Key Properties of Oxygen Free Copper
Oxygen-free copper is a type of copper that is combined with carbon and carbonaceous gasses. It is made by melting copper and mixing it with the carbon content and gasses in an electrolytic copper refining process. Subsequently, most of the oxygen contained in the copper is removed, ultimately forming a compound made with a minimum purity of 99.99% copper and oxygen content of less than or equal to 0.0005%.
This pure copper content makes it more durable, thermally and electrically conductive. These and other enhanced properties make oxygen-free copper a popular choice for many applications across a wide range of industries.
Properties of Oxygen-Free Copper
The properties of oxygen-free copper include:
Increased Tensile Strength, Elongation, and Hardness
One of the key properties that make this material popular is its improved tensile strength of 222-385 N/mm2, with a proof strength rate (to 0.1% deformation) of 60-325 N/mm2. This material is also capable of elongation of 60-4% and features a hardness range of 45-115 HV.
When it comes to conductivity, oxygen-free copper features an average conductivity of 102% along with a guaranteed value of 101% as per IACS. Thermal conductivity also ranges from 386 to 394 W/m°C.
Improved Corrosion and Softening Resistance
Unlike standard copper, oxygen-free copper’s higher purity provides increased corrosion resistance. It also exhibits resistance to softening, meaning it can operate successfully at temperatures of up to 105°C for as long as 20 to 25 years. In addition, it has a high melting point of around 1083°C (1981°F).
If you require metal with greater density, oxygen-free copper is also beneficial in this area. This metal boasts a density of 8.89-8.94 g/cm3 or 0.321-0.323 lb/in3.
Oxygen-free copper is extremely brazeable, and solderable. C10100 copper is fabricated at temperatures as high as 760 to 871°C (1400 to 1600°F), and it is excellent for both hot and cold working. Annealing of this grade is also performed at temperatures between 371 to 649°C (700 to 1200°F).
Other properties of oxygen-free copper include low volatility under high vacuum, invulnerability to hydrogen embrittlement, and high impact strength.
Grades of Oxygen-Free Copper
For different applications, there are two main grades of oxygen-free copper available, including:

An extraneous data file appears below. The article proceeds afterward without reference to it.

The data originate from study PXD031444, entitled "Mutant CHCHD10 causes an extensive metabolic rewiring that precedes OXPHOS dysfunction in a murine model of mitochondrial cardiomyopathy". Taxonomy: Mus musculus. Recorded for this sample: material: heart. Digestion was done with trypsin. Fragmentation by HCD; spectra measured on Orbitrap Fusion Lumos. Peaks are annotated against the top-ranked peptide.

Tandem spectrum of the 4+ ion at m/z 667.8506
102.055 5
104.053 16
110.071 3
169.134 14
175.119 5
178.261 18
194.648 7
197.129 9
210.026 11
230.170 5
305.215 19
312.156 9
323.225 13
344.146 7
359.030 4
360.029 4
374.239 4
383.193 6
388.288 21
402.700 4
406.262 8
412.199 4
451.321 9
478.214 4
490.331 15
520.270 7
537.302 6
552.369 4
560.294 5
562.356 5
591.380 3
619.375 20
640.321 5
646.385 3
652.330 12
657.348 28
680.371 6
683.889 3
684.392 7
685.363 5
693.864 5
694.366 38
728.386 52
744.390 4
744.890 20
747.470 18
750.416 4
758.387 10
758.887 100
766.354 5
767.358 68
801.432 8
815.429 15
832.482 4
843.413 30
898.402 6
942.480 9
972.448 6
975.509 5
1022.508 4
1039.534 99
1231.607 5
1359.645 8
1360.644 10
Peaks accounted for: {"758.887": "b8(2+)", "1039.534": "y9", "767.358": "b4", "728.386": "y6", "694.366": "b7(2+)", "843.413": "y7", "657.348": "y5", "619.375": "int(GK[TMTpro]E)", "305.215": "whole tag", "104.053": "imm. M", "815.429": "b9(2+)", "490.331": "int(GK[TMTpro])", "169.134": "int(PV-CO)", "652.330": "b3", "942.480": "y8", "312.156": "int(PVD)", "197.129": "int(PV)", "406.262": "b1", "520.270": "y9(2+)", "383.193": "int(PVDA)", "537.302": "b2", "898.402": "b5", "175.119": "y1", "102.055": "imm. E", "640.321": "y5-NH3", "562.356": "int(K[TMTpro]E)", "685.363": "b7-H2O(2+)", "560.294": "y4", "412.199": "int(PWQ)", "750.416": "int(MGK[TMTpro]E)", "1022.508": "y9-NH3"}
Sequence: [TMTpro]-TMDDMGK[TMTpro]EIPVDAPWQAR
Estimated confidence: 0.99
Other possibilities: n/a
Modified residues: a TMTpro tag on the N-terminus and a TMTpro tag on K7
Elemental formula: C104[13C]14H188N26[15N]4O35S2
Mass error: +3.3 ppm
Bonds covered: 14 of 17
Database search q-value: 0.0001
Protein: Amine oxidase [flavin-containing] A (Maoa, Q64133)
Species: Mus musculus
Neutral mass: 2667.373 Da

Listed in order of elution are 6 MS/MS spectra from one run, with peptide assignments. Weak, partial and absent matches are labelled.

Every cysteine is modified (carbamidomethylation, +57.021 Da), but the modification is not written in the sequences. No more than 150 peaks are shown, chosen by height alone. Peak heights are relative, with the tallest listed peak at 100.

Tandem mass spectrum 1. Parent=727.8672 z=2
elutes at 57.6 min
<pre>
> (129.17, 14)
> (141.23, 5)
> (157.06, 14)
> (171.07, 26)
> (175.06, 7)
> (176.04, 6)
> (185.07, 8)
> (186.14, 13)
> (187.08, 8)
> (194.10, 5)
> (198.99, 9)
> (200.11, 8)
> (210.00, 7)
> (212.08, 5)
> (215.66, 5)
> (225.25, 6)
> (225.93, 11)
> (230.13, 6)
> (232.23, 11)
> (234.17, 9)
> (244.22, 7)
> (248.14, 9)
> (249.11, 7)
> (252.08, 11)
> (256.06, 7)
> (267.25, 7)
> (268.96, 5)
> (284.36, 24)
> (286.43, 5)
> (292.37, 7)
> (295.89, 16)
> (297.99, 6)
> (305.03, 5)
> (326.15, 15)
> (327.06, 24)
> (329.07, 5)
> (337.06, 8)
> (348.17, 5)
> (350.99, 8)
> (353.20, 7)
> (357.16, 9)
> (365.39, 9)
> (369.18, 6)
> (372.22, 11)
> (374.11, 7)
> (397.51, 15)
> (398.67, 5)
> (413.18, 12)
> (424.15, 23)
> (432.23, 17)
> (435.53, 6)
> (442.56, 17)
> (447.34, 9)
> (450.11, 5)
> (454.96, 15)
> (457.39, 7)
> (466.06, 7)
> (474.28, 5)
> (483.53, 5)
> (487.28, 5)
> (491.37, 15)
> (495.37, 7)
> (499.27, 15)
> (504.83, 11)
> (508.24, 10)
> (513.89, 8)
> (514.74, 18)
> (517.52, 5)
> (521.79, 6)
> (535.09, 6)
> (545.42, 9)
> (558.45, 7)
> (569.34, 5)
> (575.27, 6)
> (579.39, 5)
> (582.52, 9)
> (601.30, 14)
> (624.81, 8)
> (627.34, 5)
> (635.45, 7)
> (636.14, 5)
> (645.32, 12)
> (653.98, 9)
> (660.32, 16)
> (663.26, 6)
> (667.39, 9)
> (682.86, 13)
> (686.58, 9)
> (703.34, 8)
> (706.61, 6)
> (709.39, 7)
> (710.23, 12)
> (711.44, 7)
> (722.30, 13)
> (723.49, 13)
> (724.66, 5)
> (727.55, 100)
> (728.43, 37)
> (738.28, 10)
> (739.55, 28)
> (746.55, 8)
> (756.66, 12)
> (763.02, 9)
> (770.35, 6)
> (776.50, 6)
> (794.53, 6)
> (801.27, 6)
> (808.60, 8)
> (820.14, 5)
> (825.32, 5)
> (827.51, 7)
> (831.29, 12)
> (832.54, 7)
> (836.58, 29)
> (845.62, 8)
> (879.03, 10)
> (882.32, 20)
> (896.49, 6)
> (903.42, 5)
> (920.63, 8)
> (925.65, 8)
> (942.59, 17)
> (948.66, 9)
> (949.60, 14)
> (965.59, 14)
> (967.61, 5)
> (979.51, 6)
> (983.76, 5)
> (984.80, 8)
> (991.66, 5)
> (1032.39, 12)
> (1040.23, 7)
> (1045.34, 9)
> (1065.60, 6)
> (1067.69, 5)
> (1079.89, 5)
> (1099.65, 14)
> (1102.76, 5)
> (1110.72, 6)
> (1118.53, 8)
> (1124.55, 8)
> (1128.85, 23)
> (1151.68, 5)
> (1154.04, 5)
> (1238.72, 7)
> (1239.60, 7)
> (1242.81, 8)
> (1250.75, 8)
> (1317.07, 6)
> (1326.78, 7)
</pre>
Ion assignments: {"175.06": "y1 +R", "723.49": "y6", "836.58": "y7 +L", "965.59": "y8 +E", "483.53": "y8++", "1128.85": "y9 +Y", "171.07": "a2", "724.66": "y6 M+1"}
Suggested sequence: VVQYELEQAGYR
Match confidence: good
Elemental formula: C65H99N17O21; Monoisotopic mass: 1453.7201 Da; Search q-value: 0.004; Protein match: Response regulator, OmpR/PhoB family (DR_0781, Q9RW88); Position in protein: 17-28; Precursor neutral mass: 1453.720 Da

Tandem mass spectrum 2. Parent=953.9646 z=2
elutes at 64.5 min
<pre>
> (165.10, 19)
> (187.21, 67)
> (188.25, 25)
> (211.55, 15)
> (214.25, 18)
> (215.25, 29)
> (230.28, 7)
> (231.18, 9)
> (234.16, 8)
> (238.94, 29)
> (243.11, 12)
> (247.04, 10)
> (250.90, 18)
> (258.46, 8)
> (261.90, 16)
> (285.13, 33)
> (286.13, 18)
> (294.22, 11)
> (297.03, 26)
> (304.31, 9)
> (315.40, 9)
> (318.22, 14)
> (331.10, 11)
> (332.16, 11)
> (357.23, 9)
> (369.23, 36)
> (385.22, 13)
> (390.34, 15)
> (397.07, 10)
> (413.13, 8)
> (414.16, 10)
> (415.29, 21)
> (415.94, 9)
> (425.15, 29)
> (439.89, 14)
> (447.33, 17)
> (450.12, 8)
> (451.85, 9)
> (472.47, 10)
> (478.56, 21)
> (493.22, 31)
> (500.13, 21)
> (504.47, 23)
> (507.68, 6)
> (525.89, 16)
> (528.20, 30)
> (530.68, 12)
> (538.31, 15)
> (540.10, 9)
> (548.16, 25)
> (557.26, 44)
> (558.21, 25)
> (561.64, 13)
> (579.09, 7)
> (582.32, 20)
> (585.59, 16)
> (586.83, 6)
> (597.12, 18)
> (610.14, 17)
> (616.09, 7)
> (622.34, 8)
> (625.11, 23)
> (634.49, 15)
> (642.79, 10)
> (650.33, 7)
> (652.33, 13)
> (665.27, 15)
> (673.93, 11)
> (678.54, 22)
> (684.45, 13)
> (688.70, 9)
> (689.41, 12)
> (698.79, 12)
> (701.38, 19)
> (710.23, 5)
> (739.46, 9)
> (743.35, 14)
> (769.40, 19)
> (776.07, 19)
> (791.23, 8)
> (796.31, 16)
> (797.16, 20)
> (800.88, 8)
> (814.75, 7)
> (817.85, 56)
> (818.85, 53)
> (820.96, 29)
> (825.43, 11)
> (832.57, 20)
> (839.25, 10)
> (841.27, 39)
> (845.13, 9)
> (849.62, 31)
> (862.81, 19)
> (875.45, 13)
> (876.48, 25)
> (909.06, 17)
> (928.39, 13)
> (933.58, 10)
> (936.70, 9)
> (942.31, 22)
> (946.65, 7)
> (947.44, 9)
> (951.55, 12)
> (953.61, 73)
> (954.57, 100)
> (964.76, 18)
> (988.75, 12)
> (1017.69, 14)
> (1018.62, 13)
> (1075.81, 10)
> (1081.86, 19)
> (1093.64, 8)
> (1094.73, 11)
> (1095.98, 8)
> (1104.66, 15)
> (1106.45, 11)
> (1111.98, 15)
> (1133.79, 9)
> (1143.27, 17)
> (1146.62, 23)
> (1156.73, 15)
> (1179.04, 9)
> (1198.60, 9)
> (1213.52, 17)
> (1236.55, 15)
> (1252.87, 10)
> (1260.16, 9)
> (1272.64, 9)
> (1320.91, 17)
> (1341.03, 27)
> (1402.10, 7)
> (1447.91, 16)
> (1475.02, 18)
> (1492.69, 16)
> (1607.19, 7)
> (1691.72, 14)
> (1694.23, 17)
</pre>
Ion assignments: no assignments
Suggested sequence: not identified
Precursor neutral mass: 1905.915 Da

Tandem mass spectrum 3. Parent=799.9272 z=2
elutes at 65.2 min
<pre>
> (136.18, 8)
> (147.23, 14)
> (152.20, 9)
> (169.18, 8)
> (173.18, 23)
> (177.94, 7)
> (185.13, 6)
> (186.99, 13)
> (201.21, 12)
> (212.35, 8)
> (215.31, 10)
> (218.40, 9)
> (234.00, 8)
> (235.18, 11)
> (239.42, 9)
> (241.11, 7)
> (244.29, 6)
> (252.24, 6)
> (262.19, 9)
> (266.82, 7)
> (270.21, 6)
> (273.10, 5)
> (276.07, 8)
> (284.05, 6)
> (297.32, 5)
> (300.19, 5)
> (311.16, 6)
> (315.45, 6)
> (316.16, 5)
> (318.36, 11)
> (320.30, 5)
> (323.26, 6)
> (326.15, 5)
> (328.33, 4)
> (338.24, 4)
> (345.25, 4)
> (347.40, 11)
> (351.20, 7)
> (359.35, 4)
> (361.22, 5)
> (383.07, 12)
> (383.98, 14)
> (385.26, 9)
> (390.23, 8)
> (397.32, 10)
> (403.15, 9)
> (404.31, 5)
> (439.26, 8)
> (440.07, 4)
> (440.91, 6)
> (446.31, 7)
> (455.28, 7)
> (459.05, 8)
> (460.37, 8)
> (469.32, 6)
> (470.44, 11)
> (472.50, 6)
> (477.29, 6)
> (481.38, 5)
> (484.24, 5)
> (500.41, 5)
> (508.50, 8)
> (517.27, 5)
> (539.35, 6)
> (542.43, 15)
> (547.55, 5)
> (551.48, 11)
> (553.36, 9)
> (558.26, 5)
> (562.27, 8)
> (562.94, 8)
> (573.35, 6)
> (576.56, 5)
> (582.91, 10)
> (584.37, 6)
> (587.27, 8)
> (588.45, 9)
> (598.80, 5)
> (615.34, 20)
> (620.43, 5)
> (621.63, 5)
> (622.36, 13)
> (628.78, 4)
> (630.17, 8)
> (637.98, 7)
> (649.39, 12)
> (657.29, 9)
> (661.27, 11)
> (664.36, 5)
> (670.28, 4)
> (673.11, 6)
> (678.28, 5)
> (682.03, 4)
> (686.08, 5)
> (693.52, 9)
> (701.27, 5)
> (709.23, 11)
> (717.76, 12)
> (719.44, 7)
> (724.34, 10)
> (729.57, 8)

C10100 Oxygen-Free Electronic Copper (Cu-OFE)
With silver removed, C10100 oxygen-free electronic copper contains 99.99% copper, with oxygen reduced to 0.0005%. This grade is made from pure copper cathode, which is poured beneath a protective gas atmosphere. It boasts around 1% higher electrical conductivity compared to C10200 oxygen-free copper, along with superior corrosion resistance. It’s frequently used for high-quality audio and video systems.
C10200 Oxygen-Free Copper (Cu-OF)
This grade contains 99.95% copper and boasts excellent purity. It’s worth noting that no copper is ever 100%.
Applications/Industries Served by Oxygen-Free Copper
Some common industries and applications for oxygen-free copper include, but are not limited to:
- Automotive, industrial, and electrical industries
- Coaxial Cables
- Wave Guides
- Electrical Conductors
- Microwave Tubes
- Bus Conductors
- Anodes for Vacuum Tubes
- Lead-in Wire
- Transistor Components
- Billet Mold Tube
- Automotive Rectifiers
- Copper for Glass Seals in Electrical Appliances
- High Resistance-Ratio Cryogenic Shunts
- Powder Metallurgy Extrusion Cans
Contact Sequoia Brass & Copper Today
If you’re looking for superior copper materials that exhibit increased strength, durability, workability, and other benefits, consider using oxygen-free copper from Sequoia Brass & Copper. We are a leading supplier of oxygen-free copper as well as other top-grade nonferrous metals. Our experienced professionals will work with you throughout the metal procurement process to make sure you get only the products you need. We regularly monitor, review, and upgrade our Quality Management Systems to maintain consistent quality, ensure the satisfaction of our customers, and meet all statutory and regulatory requirements.
For more information about our oxygen-free copper materials, request a quote or contact us today.
Copper vs. Brass
When choosing a material for your project, it’s important to select one with the appropriate qualities to best support your application. Understanding the difference between brass and copper is essential when making these decisions. At Sequoia Brass & Copper, we specialize in providing high-quality materials, including oxygen-free copper, brass, and bronze, for metal fabricators. If you’re considering brass vs. copper, we can help you determine which one is right for you.
What Is Brass?
Brass is a copper/zinc alloy, though other metals (like iron, aluminum, silicon, or manganese) may be added to enhance specific characteristics and colors. A higher level of zinc or silicon will make the brass stronger, for example, while the addition of iron will give it magnetic qualities.
Brass is highly formable with a low melting point, and it’s non-ferromagnetic, making it easy to separate to recycle. Desirable brass properties include high corrosion resistance, which can be improved even further by including a larger amount of manganese in the brass, and good thermal and electrical conductivity. However, it is likely to crack if placed under significant stress.
Brass is commonly used in a variety of applications:
- Decorative items and trim
- Musical instruments
- Pipes and tubing
- Electrical components
What Is Copper?
Copper is a naturally occurring metal that’s highly malleable, though it’s not very hard nor strong. It’s non-magnetic and resists corrosion, with good thermal, conductivity, excellent electrical conductivity and low chemical reactivity. Because it retains its electrical and mechanical properties even at cryogenic temperatures, copper finds a number of uses across industries:
- Electrical equipment
- Construction and roofing
- Pipes and plumbing
- Industrial machinery
- Marine applications